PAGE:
What a difference one off-season can make. Just one year ago, fans watched in suspended amazement as a frozen free agent market unfolded before their very eyes. As frustrating as it was for fans and writers alike to witness, the slow nature of last winter had to take a toll on the players late to the signing party.
Just weeks before the beginning of the regular season, the Philadelphia Phillies snagged one the top free agent starting pitchers, former Chicago Cubs right-hander Jake Arrieta on a three-year, $75 million deal. Even with his ‘down’ 2017 campaign, Arrieta’s want for $200 million quickly evolved into settling for much less than half of that total.
Almost a month prior to the Arrieta signing, the Cubs cashed in on the slow off-season, signing another free agent ace, Yu Darvish, to an also reduced $126 million over six years. While certain bonuses could push the deal upwards of $150 million, Darvish was another pitcher who could have commanded $200 million in another setting.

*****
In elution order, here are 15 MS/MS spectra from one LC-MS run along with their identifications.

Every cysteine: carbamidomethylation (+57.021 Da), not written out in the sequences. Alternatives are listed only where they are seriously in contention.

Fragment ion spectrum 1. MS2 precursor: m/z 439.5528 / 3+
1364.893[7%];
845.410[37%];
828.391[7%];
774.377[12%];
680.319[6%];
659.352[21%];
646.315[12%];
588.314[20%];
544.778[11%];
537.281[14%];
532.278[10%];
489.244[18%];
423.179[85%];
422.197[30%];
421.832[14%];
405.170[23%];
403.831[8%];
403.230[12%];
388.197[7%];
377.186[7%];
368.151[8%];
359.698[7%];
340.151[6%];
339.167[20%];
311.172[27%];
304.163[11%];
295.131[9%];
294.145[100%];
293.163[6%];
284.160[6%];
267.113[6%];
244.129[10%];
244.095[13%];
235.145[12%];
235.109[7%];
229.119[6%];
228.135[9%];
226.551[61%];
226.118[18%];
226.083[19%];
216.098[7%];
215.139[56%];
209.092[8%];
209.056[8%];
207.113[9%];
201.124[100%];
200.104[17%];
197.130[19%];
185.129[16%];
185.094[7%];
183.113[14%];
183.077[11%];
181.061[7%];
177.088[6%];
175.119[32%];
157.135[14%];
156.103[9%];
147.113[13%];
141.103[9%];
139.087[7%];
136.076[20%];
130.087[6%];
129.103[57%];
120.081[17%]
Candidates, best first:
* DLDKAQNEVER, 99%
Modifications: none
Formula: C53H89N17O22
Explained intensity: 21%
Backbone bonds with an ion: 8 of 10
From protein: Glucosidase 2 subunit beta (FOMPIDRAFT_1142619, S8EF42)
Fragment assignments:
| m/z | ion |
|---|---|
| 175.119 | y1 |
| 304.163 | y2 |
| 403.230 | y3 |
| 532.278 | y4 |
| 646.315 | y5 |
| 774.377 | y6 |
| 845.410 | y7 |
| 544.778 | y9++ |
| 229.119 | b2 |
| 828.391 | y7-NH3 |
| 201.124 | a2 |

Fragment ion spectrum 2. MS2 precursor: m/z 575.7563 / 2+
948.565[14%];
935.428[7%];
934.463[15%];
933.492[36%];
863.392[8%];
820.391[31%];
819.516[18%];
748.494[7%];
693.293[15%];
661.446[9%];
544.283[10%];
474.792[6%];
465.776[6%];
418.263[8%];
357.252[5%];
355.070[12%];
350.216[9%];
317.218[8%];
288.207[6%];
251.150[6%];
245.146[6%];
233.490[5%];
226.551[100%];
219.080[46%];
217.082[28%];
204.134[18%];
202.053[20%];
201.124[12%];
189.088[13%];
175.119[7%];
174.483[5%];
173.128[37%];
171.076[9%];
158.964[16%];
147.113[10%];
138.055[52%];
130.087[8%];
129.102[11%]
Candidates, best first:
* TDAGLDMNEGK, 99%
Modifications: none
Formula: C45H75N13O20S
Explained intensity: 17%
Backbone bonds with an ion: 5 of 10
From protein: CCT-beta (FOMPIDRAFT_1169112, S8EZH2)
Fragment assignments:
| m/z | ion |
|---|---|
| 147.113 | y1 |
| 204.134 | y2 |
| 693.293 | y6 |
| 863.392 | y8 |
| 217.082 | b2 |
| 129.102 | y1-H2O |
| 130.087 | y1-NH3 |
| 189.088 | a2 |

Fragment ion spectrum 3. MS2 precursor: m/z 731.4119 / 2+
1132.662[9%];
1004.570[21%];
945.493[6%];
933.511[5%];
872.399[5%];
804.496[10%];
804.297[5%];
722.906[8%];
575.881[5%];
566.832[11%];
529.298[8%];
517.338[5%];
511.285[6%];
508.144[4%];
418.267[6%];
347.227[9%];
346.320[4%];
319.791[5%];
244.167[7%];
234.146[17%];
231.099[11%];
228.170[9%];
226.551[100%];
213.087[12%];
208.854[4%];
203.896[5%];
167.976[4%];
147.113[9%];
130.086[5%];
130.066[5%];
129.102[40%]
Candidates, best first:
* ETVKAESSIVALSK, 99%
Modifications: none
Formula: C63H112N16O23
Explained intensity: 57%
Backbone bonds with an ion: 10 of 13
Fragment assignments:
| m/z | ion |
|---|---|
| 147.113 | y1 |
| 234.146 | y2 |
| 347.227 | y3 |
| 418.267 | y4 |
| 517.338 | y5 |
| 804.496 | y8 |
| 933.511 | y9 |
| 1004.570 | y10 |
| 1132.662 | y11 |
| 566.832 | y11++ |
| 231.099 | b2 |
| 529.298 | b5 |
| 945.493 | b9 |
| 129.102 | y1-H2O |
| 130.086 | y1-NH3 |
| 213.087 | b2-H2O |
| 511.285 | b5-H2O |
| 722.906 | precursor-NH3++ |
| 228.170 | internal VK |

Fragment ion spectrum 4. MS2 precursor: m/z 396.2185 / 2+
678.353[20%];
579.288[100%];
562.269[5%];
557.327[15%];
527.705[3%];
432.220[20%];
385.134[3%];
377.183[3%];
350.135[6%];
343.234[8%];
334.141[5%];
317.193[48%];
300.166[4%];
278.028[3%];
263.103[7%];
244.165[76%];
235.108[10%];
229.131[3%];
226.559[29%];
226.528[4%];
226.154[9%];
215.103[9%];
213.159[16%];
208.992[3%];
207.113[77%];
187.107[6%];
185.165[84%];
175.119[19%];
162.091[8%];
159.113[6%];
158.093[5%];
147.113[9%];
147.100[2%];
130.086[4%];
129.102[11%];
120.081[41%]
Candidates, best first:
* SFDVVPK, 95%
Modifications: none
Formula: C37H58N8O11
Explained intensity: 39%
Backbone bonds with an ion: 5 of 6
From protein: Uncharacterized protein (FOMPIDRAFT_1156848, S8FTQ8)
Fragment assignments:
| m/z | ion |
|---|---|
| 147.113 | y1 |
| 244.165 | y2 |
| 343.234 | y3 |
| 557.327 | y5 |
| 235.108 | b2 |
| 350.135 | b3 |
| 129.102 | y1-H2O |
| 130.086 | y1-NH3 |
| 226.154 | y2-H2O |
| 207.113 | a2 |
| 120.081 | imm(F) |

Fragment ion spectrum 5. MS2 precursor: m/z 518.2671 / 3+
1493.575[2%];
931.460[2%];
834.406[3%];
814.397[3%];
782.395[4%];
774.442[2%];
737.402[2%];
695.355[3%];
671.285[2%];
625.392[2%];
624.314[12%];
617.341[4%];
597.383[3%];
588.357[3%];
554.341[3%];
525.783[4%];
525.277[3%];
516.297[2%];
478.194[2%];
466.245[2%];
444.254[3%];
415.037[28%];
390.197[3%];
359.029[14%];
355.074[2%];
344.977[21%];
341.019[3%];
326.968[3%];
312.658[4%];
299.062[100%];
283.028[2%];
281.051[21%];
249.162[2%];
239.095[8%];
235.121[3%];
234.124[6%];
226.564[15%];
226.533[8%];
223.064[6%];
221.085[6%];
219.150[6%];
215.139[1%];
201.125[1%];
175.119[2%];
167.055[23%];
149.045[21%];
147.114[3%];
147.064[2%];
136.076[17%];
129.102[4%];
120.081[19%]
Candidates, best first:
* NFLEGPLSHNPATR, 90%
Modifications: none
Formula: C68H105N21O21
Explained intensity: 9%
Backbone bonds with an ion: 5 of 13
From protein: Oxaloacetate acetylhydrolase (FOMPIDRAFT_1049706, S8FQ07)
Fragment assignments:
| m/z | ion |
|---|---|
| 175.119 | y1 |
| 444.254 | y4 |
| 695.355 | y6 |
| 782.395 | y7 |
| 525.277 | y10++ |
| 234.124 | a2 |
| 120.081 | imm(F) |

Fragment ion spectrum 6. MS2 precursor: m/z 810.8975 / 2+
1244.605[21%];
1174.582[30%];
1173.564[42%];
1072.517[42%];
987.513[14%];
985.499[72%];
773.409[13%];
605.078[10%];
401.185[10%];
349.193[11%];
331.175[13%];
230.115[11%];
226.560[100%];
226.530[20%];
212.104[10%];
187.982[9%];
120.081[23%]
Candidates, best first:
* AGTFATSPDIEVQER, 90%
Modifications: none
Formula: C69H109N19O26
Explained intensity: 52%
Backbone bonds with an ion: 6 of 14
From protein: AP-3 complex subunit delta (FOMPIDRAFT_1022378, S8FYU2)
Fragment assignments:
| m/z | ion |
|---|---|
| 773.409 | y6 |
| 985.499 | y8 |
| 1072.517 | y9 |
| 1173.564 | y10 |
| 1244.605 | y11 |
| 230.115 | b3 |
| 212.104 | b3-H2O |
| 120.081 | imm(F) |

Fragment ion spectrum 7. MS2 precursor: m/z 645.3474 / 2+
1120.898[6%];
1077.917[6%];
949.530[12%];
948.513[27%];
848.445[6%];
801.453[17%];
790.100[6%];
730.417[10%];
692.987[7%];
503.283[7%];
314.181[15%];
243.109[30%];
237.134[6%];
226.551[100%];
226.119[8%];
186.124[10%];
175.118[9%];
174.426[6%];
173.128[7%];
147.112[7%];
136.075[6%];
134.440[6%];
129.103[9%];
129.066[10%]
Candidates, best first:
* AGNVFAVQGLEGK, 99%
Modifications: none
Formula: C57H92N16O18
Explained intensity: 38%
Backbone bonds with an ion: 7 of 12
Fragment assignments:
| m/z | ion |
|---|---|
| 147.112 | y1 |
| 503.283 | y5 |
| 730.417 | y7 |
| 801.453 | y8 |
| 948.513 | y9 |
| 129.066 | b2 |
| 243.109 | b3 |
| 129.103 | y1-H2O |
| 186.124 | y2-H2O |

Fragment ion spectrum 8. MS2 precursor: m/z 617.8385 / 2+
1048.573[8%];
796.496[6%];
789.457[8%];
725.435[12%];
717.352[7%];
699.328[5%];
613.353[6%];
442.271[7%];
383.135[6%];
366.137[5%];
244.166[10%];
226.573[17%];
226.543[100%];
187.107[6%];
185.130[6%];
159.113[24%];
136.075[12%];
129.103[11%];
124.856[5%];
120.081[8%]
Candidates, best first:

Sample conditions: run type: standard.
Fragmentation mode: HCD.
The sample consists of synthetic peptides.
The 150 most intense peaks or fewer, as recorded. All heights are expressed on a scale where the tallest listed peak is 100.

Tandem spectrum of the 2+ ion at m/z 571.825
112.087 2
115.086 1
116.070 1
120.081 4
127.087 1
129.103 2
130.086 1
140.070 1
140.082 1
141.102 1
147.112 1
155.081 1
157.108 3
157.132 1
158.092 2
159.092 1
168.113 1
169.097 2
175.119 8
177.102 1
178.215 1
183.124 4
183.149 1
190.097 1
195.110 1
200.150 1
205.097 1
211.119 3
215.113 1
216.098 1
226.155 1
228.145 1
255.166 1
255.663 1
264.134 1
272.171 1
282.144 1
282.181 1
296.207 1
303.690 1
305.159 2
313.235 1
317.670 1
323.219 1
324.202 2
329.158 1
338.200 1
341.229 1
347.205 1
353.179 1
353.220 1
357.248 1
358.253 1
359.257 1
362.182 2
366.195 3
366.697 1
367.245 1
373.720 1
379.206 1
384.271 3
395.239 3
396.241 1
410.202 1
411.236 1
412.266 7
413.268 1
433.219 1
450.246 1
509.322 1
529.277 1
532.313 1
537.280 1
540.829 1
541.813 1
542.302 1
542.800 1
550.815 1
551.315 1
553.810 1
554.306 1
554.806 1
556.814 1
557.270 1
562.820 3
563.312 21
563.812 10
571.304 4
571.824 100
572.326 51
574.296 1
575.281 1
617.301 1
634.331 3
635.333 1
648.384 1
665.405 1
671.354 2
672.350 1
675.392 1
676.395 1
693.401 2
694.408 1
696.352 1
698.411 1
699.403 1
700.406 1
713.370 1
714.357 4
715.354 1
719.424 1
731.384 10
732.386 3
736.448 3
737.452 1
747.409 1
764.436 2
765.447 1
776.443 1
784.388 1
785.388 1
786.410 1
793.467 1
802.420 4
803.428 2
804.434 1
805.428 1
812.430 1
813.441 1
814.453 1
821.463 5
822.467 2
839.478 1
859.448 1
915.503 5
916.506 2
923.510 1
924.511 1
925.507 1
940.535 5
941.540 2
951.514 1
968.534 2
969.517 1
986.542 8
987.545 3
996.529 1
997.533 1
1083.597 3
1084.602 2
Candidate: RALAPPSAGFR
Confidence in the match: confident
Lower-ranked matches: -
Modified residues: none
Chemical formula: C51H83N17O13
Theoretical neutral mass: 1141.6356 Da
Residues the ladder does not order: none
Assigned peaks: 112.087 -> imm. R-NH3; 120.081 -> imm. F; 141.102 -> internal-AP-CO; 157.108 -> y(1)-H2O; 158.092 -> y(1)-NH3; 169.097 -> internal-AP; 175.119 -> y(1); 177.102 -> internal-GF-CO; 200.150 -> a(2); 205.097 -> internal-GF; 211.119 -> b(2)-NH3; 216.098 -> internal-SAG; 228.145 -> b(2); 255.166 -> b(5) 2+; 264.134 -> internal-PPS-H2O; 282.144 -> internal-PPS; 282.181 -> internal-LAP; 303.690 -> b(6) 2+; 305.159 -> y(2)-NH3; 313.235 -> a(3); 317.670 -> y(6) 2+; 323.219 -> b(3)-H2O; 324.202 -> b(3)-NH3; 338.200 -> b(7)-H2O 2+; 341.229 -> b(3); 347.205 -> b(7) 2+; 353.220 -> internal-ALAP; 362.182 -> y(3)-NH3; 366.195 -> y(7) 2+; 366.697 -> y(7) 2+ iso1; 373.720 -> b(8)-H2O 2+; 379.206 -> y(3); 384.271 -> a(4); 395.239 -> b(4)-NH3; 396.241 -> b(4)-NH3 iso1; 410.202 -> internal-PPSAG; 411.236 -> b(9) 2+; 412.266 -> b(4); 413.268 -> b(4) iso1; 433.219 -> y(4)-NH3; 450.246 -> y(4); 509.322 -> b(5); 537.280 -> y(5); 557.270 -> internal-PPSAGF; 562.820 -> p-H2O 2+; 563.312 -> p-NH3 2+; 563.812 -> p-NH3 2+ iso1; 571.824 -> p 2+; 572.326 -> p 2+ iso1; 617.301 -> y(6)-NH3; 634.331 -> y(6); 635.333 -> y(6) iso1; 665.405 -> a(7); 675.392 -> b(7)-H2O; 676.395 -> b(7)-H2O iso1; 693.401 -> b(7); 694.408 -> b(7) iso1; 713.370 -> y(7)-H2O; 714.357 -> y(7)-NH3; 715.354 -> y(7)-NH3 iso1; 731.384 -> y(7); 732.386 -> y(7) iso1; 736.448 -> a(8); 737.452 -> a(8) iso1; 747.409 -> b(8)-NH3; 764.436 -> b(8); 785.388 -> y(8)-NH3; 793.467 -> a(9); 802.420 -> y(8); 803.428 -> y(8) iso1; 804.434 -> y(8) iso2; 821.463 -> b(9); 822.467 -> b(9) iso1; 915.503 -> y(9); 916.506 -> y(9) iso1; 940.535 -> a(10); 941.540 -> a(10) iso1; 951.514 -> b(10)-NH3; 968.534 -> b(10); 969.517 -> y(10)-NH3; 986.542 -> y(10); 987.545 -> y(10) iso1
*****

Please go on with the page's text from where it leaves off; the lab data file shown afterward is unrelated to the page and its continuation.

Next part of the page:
Fast forward to this off-season, and we are already beginning to see more big name free agents sign deals with contending clubs. As this is being written, Nathan Eovaldi and the Boston Red Sox are finalizing a four-year, $67.5 million deal to retain the right-hander’s services. Additionally, we have seen three blockbuster deals already this winter, two of which included the Seattle Mariners paring down their payroll, and one that sent Paul Goldschmidt to the St. Louis Cardinals.
Perhaps the most interesting deal, at least for me, was Patrick Corbin‘s six-year pact worth $140 million from the Washington Nationals.
Darvish’s Deal Put Into Perspective
A six-year deal is a long time to ink a starting pitcher for, not to mention a pitcher on the wrong side of 30 with many miles already on his arm from his time in Japan. Still, Darvish has been a well above average pitcher in a career that has spanned the Texas Rangers, Los Angeles Dodgers and now the Cubs.